6. What are ground rules?
These are a set of rules or code of conduct for the classroom that are based on respect and safety for all members of the environment. They are formulated to give children the best opportunity to succeed in the classroom. When a child breaks a ground rule, the teacher will respond immediately, with firm, but reasonable expectations and without condescension, so that child feels they are part of a collaborative environment but also experiences the necessary consequence to let them be successful in the future.
7. What are the benefits of attending a full day program?
Parents are encouraged to enroll children for either five half-days or five full-days a week so that students have consistency in their environment. Older children are especially encouraged to attend full days so that they can receive additional one-on-one support in the afternoon as well as specialty classes in Greek and Music. However, it is not uncommon for a younger student starting at half-time to beg to be allowed to stay the whole day at some point in the year. Don’t be dismayed by this, it doesn’t mean they don’t want to be at home too! It is a sign that your child has settled into the environment and is craving the benefit they receive from the work.
8. When can I visit the classroom?
Parents are welcome to visit the classroom after scheduling an observation time with the lead teacher. The first half hour of the school day is our designated time for getting settled in the environment, so all observations will be scheduled for after 9:00 am. Please be aware that your child will most likely perform a little differently with a parent in the classroom. In order to maintain the classroom environment, we ask that you stay seated in the observation chair, unless your child asks you to do a work with him, and also to refrain from engaging with other children. The morning class time is crucial to the development and concentration of the children, and in the beginning of the year especially, they may be easily distracted from their work.
9. Why are the shelves mostly empty in the beginning of the year?
In the beginning of the year the most important emphasis will be on the children becoming functionally independent within the classroom and able to concentrate and focus on their work. The practical life work that is on the shelves offers the best opportunity for students to learn how to use basic apparatus and develop their natural sense of order. Since the curriculum builds on itself, other materials will quickly be introduced into the environment as children move through the material already available and by the end of the year there won’t be room for all the work the children can do!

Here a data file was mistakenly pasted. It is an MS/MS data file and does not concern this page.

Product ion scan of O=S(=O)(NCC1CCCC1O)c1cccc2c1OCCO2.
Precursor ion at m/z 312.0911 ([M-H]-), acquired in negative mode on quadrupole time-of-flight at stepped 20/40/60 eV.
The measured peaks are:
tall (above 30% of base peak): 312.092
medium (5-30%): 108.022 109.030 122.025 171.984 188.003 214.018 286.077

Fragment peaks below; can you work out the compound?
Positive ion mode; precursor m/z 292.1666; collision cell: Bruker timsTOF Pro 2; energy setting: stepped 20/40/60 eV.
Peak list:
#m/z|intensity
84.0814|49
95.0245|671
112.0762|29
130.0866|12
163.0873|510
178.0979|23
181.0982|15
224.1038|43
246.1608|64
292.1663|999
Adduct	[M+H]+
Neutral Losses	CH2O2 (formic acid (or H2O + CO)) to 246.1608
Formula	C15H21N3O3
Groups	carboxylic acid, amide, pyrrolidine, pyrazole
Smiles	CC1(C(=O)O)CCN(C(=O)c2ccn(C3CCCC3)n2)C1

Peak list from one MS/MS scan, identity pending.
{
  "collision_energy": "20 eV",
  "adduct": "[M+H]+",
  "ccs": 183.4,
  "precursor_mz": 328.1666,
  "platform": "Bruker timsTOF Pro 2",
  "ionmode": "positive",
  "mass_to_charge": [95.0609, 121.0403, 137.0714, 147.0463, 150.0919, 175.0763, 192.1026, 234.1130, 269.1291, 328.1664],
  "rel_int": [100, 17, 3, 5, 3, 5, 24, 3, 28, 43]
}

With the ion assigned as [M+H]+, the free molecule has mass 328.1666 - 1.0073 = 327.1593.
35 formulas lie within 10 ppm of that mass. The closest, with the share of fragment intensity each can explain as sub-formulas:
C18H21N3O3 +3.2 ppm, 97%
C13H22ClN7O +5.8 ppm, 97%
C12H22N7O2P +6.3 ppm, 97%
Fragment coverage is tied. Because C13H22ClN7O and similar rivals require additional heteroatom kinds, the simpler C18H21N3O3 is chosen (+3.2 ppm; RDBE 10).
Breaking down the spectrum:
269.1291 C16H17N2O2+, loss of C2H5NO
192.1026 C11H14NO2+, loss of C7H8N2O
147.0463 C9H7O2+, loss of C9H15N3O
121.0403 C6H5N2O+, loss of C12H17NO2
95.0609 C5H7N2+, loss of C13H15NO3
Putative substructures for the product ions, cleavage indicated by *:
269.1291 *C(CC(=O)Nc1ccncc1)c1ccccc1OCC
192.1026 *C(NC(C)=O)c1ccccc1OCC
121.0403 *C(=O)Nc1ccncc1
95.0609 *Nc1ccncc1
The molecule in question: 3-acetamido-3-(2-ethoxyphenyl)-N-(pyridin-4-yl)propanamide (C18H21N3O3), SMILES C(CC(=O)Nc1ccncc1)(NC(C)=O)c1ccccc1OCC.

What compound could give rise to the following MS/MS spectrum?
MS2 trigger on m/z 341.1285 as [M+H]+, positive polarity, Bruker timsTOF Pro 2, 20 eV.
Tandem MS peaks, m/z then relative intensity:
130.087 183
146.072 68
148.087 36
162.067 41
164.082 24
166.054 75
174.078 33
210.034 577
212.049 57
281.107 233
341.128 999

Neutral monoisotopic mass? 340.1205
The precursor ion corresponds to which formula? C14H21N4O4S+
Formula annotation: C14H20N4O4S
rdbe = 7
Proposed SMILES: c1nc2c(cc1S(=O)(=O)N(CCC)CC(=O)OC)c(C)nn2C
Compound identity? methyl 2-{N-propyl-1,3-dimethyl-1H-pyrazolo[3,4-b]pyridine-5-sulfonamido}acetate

10. How can I support Montessori at home?
Young children love the functional independence and orderliness of the Montessori environment. Some simple ways to encourage these attributes at home are to purchase some basic household equipment and place them where your child can have easy access, (a small broom and dust-pan in the kitchen etc.) Within about a month or two of school, your child will become familiar with pouring different materials from alternating containers. You might consider investing in a small pitcher (with a handle) and glass so that your child can pour their own milk or juice. When shown in simple steps how to use the child-size materials you provide, children will be able to properly use the materials on their own.
Children from ages 3-6 are especially interested in order and small things. They notice little details that often pass right by an adult. Besides ensuring that your home is as pleasant and orderly as possible, your child will love any games or materials (home-made is great) that give them an opportunity to sort, arrange, design or otherwise be used in a methodical way. (Make sure that the games/materials belong in a specific, child-accessible place and can be put away neatly.) Children may take longer to clean up after themselves, but schedule in the time and let them have the pleasure of arranging their materials back in order!
11. Where can I find out more about Montessori education?
There are a number of literature sources available for parents and teachers alike. In addition to the list below, please attend our New Parent Orientation in August, Back to School Night in September and read the Weekly Wisdom for additional information later in the year. You may also schedule a time to meet with the lead teacher by calling the school office at 503-641-4600.